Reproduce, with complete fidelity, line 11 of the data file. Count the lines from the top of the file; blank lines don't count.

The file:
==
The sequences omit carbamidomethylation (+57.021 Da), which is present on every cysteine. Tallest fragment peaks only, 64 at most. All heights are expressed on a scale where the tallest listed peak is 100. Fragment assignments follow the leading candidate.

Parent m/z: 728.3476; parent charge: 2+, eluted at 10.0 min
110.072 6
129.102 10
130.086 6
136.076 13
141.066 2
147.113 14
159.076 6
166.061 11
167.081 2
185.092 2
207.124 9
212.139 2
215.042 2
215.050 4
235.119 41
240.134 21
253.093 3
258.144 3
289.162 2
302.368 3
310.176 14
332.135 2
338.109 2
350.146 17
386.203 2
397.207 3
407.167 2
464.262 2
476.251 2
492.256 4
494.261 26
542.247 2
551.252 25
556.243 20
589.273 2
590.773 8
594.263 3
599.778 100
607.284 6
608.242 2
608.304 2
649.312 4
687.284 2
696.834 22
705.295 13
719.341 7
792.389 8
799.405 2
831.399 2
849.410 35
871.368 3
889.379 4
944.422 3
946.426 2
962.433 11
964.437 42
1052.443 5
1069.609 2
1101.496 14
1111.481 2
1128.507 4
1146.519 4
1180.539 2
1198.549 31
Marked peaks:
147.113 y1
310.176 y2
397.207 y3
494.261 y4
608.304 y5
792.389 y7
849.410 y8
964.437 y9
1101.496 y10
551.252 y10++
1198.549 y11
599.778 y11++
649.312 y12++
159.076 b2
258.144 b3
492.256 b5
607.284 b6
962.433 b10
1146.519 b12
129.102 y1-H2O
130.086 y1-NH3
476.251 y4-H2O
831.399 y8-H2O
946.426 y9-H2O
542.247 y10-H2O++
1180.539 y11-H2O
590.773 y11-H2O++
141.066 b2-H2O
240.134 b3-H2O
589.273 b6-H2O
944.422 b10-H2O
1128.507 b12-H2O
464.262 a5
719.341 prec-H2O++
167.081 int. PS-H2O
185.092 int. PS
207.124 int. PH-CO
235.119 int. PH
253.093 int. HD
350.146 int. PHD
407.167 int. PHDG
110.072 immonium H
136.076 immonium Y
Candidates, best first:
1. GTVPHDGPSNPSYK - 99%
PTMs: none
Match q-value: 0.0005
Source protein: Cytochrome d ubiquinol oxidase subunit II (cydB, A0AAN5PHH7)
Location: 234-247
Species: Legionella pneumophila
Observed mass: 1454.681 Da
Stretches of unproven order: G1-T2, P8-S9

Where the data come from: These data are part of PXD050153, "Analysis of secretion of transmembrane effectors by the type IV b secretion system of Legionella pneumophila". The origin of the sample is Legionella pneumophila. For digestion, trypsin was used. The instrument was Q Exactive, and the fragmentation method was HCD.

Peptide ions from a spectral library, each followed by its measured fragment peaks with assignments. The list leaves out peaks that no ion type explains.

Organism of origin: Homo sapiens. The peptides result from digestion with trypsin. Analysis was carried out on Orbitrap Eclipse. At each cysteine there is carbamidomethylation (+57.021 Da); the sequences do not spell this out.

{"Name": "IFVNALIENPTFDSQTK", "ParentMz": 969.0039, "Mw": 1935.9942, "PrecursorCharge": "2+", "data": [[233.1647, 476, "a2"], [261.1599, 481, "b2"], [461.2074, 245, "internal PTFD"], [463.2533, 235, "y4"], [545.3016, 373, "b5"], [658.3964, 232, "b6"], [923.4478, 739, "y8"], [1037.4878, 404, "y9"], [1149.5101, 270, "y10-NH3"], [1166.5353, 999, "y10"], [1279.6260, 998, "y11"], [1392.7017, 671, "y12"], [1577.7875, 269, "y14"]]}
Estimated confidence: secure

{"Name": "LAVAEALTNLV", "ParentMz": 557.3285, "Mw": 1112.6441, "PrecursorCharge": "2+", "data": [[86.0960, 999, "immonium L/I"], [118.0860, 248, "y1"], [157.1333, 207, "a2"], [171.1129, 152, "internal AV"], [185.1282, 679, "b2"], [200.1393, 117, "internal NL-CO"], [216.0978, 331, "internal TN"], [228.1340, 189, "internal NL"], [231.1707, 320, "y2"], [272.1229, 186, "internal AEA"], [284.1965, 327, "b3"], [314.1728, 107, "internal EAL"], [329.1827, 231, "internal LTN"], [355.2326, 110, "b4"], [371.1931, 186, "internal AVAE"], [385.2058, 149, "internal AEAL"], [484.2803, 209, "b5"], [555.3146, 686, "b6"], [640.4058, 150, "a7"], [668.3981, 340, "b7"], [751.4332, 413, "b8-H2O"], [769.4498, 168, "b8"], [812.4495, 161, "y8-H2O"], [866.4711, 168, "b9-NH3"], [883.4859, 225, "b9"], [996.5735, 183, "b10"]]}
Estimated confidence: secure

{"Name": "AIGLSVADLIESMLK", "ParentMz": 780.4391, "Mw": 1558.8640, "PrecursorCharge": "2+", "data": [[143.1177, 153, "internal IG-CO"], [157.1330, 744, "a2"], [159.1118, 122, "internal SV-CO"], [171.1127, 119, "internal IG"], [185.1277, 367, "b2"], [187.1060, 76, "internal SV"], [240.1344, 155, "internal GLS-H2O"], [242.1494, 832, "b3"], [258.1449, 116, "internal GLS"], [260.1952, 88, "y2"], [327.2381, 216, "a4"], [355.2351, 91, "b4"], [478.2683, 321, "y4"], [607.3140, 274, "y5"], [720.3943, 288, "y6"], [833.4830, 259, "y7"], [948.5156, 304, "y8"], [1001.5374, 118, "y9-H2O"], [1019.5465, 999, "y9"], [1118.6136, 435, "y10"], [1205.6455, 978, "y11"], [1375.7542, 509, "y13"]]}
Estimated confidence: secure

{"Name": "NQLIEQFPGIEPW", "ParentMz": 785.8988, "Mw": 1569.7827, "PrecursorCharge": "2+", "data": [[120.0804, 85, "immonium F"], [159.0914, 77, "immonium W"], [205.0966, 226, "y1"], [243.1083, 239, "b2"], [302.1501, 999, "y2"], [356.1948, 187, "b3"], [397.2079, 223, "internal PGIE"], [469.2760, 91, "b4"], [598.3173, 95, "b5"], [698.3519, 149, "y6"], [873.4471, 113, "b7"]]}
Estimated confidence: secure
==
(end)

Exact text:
167.081 2